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Striga spp. in Sorghum

Striga hermonthica and Striga asiatica witchweed (English); akenchera (acanthera), yemeher kitigne, atikur (Amharic); deeso (0); metsellem (Tigre)
  • Use certified seed to reduce chances of field contamination
  • Seeds are transported by water - Prevent runoff water from infested land to prevent seed introduction
  • Seeds are spread by animals - do not allow livestock into an affected area to avoid spread
  • Seeds travel by vehicles, human beings, animals and on machinery - clean equipment after work in infested areas
  • Control of Striga plants before setting seeds to prevent future spread
  • Control of alternate hosts like wild sorghum and couch grass to prevent spread
  • Use of Striga resistant/tolerant sorghum varities (Gobiye, Abshir, Birhan, Hormat and Gedo in Ethiopia) along with high soil fertility and water conservation measures
  • Crop rotation with non-host crops, legumes and fallows may help to deplete seed bank
  • Additional relevant crops: maize, finger millet and pearl millet
  • Annual, broadleaved, parasitic herb (30-100cm high); erect, sometimes creeping. Always associated with host in the grass family. Stems are four-sided, branched or unbranched with rough hairs and opposite leaves. Leaves green (2-8cm long), narrow, sparsely covered in rough hairs. Flowers bright pink, rose-red and/or white (1cm long), arranged in spikes (6-10 flowers per spike)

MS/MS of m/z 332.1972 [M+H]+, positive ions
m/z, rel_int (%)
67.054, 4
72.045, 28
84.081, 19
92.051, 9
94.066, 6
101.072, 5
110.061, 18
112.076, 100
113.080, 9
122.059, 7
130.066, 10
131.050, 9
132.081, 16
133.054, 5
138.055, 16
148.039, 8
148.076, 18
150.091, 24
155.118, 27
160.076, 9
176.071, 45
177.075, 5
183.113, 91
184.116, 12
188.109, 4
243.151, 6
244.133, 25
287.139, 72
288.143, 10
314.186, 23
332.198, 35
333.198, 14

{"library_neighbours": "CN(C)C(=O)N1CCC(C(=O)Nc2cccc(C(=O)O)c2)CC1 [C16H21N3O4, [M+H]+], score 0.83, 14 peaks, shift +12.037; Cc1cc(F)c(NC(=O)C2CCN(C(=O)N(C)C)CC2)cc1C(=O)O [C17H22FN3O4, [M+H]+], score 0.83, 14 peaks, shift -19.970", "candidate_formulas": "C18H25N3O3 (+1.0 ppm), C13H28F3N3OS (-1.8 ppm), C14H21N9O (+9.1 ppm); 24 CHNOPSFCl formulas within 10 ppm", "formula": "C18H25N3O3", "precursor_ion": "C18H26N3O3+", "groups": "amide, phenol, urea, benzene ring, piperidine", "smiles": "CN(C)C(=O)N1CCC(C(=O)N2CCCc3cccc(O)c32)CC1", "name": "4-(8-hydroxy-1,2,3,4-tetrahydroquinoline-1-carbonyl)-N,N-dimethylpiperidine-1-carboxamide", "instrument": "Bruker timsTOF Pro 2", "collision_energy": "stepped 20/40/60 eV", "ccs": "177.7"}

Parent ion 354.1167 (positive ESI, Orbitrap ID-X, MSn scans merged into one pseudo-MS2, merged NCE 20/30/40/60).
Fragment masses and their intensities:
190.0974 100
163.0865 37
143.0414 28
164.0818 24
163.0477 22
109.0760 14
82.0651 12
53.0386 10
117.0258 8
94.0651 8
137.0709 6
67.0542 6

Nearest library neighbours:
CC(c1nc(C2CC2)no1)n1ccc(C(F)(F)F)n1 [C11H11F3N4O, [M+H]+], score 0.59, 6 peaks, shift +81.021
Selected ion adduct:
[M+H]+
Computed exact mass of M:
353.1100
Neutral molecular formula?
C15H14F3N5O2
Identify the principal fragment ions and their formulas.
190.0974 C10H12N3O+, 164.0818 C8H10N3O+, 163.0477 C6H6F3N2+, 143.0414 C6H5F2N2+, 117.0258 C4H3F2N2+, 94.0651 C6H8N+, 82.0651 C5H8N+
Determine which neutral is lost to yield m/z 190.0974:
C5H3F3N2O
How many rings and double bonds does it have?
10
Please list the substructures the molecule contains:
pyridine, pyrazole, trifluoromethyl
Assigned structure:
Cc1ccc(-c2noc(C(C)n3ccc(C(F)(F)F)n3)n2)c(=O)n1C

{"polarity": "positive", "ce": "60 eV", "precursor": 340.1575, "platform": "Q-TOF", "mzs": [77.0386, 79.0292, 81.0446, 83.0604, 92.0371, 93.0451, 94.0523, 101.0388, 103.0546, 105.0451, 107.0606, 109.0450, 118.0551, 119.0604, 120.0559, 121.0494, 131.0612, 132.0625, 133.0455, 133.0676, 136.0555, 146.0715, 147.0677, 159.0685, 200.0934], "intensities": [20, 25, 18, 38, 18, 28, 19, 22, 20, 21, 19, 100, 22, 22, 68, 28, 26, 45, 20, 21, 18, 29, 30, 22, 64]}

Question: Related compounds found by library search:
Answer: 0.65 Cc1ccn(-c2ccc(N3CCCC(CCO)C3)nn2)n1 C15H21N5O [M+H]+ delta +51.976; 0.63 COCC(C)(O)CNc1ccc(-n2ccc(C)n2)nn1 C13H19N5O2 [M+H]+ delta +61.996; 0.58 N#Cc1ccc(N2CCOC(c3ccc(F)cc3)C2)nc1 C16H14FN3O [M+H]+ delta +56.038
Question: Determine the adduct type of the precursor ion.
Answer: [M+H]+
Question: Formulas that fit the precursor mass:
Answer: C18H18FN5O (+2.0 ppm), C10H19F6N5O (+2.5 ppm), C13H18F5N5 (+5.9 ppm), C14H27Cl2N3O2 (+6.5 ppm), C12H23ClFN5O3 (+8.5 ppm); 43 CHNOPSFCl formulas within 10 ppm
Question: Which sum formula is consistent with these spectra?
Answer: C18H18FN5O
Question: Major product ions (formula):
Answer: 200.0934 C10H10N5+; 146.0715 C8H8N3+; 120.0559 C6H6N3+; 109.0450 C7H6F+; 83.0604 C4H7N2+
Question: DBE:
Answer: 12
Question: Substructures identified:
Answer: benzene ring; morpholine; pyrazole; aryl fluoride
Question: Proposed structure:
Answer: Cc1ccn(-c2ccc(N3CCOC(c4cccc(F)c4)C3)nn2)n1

• Look for yellowish blotches in crop foliage about 1 cm long by 0.5 cm wide, even if the weed has not emerged. Uprooting may confirm the presence of young parasite seedlings on the root
  • Look for stunted crop growth, wilting and chlorosis
  • The problem can be severe under low moisture stress, degraded and infertile soils
  • Light infestations can usually be controlled by hand pulling or hoeing before seed is produced
  • Uproot Striga before flowering
  • Mechanical methods of control are not generally satisfactory
  • Growing trap-crops (those that stimulate suicidal germination but do not host the parasite) such as cotton, groundnuts, cowpeas, soya beans, Desmodium
  • Improved soil fertility is a vital key to long-term control, whether by organic, inorganic or green manuring
  • Intercropping with legumes or relay cropping with multipurpose trees as in agroforestry techniques is beneficial
  • Use of chemical herbicides may lead to the development of herbicide resistance.
  • Improved soil fertility is a vital key to long-term control, whether by organic, inorganic or green manuring
  • Post-emergence application of 2,4-D (0.5 - 1.00 kg a.i/ha ) may be used to kill emerged S. hermonthica or to prevent it from maturing and setting seed in sole-crop cereals
  • 2,4-D: WHO Class II (Moderately hazardous) Can not be used in mixed cropping, e.g. in sorghum mixed with legumes
AUTHOR(S): Taye T. Amare F. and Frehiwot S. (EIAR)

PRODUCED BY: Plantwise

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